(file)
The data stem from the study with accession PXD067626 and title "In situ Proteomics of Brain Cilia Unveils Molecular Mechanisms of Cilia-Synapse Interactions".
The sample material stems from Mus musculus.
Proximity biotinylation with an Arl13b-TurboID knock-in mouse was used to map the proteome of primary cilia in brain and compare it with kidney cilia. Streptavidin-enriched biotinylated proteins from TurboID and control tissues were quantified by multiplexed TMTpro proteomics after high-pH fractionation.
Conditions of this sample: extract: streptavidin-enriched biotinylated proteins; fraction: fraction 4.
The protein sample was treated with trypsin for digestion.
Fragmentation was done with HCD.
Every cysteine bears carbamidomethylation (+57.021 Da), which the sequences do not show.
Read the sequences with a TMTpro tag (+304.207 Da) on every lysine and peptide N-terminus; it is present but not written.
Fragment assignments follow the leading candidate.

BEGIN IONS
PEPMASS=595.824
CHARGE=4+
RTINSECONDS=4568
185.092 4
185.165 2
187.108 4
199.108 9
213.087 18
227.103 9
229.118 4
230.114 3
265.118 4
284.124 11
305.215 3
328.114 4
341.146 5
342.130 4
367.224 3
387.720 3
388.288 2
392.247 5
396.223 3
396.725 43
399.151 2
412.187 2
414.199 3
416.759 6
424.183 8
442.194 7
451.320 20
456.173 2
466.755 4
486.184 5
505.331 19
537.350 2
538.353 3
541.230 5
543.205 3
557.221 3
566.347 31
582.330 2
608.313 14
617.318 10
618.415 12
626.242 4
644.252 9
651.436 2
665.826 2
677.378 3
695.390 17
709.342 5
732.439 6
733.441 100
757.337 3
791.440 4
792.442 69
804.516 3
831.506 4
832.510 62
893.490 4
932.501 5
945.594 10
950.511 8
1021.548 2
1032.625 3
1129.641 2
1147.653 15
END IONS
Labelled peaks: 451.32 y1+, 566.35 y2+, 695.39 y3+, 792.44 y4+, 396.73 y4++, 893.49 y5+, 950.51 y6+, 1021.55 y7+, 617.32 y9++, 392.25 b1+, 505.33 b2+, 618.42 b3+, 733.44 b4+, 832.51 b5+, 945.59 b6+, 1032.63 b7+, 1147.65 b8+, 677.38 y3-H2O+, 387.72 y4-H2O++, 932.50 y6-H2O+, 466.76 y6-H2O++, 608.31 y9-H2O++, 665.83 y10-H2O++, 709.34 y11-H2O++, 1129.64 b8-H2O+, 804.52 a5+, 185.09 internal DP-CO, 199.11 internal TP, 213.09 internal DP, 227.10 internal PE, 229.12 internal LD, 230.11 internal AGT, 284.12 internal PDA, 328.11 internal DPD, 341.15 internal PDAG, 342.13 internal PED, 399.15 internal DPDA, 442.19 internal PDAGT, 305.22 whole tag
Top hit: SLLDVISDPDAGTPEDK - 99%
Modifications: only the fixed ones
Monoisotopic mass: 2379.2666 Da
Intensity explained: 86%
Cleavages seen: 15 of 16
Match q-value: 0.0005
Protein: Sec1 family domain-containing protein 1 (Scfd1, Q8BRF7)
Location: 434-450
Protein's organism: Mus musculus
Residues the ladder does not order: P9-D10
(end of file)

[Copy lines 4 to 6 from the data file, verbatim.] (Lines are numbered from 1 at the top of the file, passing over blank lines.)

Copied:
Conditions of this sample: extract: streptavidin-enriched biotinylated proteins; fraction: fraction 4.
The protein sample was treated with trypsin for digestion.
Fragmentation was done with HCD.